Insurability of circular construction and circular buildings

Insurability of circular construction and circular buildings

Currently, there is still (too) much uncertainty about the insurability of circular buildings or circular construction projects. This constitutes one of the biggest barriers in the transition to a more circular construction sector. Insurability is about assessing and distributing risks, and assessing those risks requires knowledge and experience, something that is still clearly lacking

That is why SECO (from technical expertise) and Common Ground (as process facilitator) started an investigation into that threshold and possible solutions. To this end, they worked closely with a series of frontrunners from both the construction and insurance sectors. 

The ambition of the research was to draw up - from consultation with both sectors - a general framework with clear steps and recommendations, aimed at collecting and sharing relevant information.

SECO Belgium nv/as

Partners Common Ground





  1. We were able to sensitise six major insurers about circular construction practices. Together, these six represent most of the construction insurance market in Flanders. At the outset, they had little knowledge of circular construction. 
  2. A major bottleneck is the lack of information sharing on circular construction between policyholders and insurers. Thus, there is a lack of clarity for policyholders about what an insurance can or cannot cover, and under what conditions. This acts as a barrier
  3. We found that insurers have insufficient knowledge of circular practices occurring among their customers. This can cause problems in case of claims, but also means that there are no statistics of claims or good experiences. 
  4. Lack of experience with circular construction makes it difficult for policyholders and insurers to ascertain whether risks are normal or aggravated. However, this is crucial to avoid discussions about policy conditions and coverage in case of damage.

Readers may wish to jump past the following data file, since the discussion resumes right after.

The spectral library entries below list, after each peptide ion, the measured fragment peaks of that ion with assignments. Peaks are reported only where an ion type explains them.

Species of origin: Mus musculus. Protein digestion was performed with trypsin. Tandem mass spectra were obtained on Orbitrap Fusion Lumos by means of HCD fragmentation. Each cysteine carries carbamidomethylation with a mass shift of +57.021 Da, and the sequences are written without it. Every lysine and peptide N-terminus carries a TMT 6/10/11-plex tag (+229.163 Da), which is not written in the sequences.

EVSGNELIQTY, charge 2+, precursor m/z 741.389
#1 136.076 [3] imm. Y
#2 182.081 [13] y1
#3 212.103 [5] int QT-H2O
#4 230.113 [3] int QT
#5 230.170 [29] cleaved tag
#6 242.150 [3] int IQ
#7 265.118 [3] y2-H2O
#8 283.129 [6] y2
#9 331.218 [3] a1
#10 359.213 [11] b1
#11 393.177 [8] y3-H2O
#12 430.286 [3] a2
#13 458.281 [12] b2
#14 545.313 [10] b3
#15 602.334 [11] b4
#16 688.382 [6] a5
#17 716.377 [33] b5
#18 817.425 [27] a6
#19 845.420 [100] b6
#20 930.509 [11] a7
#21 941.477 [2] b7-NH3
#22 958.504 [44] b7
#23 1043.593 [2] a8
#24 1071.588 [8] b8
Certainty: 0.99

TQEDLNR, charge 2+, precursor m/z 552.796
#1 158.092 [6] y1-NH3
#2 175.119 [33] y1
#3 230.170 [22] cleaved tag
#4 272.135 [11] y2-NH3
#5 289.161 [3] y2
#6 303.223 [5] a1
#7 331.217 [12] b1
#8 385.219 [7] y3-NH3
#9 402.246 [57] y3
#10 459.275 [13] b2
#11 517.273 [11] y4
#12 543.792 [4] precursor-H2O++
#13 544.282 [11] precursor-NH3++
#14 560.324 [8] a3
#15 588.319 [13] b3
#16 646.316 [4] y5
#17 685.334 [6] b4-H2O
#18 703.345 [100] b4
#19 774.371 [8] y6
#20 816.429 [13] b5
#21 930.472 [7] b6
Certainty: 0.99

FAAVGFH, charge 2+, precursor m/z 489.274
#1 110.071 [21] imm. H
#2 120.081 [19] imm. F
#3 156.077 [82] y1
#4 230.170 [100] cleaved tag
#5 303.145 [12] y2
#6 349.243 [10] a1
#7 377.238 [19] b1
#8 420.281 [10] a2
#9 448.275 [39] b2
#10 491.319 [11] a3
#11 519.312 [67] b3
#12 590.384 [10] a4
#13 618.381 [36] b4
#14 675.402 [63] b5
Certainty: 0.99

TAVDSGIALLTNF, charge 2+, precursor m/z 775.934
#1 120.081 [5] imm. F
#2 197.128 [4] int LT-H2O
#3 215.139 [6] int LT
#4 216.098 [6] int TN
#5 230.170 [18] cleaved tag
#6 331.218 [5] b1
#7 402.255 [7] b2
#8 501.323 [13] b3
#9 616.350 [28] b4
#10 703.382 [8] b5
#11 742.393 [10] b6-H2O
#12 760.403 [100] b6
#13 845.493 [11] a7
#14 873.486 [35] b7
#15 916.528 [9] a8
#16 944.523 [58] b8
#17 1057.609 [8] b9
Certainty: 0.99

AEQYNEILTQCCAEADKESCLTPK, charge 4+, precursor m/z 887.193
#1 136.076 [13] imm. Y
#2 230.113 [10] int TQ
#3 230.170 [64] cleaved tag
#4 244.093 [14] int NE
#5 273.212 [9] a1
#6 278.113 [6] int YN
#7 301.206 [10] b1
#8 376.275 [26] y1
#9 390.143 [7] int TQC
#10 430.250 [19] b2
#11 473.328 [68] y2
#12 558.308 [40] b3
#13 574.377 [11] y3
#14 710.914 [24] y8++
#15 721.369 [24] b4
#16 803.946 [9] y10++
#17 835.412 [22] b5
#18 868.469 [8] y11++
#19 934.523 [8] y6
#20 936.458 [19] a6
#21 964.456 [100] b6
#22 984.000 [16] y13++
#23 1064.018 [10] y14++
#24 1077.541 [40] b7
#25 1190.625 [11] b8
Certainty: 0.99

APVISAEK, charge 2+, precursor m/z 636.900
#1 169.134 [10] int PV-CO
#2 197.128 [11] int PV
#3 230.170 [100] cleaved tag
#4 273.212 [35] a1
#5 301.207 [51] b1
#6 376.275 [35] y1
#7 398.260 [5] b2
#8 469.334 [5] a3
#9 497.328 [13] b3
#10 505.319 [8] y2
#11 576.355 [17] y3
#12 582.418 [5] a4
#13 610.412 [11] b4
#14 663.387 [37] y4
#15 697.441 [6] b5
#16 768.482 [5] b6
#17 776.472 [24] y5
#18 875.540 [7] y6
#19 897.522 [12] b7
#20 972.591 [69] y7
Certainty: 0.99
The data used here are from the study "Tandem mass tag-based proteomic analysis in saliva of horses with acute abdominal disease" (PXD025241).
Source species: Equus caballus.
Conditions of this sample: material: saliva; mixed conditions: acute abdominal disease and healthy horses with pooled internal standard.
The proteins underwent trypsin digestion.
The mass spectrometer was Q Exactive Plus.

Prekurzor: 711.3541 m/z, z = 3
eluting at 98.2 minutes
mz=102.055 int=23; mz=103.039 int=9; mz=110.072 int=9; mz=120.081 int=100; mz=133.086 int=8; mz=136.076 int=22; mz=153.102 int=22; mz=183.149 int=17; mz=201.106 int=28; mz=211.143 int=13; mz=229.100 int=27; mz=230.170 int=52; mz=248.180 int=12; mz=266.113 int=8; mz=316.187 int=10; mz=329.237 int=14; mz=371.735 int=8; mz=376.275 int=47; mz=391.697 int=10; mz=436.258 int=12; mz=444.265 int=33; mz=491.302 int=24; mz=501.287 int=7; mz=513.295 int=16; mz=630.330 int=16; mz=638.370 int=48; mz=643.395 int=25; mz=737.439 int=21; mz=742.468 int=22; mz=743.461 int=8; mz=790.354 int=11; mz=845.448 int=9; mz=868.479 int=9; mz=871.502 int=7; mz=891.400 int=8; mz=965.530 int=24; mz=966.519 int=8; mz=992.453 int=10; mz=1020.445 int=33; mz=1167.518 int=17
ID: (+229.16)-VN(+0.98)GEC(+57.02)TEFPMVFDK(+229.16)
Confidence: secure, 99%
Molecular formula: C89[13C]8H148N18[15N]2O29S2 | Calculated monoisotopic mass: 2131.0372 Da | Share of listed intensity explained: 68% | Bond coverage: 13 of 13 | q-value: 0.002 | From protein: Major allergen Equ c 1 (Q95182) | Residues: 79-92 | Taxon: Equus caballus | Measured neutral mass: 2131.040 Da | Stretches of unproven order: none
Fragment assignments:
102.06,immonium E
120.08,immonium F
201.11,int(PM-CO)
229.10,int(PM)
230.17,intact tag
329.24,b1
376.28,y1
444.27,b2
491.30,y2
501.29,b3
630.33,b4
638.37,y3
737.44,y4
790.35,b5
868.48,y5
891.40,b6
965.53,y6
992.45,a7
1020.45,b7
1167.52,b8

1. Information needs to be shared faster and more targeted between policyholders and insurers. Brokers can play a facilitating role here. However, there is a need for a common language and a standardised approach. 
  2. There is often much more insurable than thought. However, many possibilities are not covered by standard insurance policies and often tailor-made adjustments are required to meet the needs of circular construction. 
  3. For products and techniques for which no general quality framework yet exists (e.g. quality labels or technical regulations), there is little confidence and insurers and policyholders do still see problems. 
  4. Insurers and policyholders have limited familiarity with existing tools to identify and normalise risks if a general quality framework is lacking. In that case, a sound technical dossier, which demonstrates that risks have been controlled, is crucial.
6 Insurers involved
18 Policyholders and experts
6 Brokers involved
15 Workshops


The survey ensured that both insurers and insured agree on the need for a faster and more targeted exchange of information regarding circular construction. But opinions still differ on the detail of the information. Insurers often want more detailed information, while policyholders prefer not to share all data for fear of too strict policy conditions. Nevertheless, in recent months we have already seen initiatives emerging that put information sharing into practice. 

We are therefore convinced that our research and insights will ensure that parties will come closer together, eventually finding a workable balance. 

Specifically for SECO, the study meant an improvement in services related to circular construction. For instance, since 2020 they already have 23 ongoing projects in which they assist clients in normalising risks, which has an indirect and direct beneficial impact on their policy conditions. They also launched several new services to increase confidence in innovative and reusable building materials. 

Additional resources were also provided to collaborate on a technical framework for circular construction practices. Finally, since the study, they recruited two engineers with a focus on circular construction and put effort into increasing internal knowledge on circular construction across the different departments. 

Specifically for Common Ground, the process provided a sharper picture of the stakeholder field of circular building. In doing so, the process served as a good example of how parties with divergent interests can eventually find common ground to take steps towards the realisation of a socially important transition.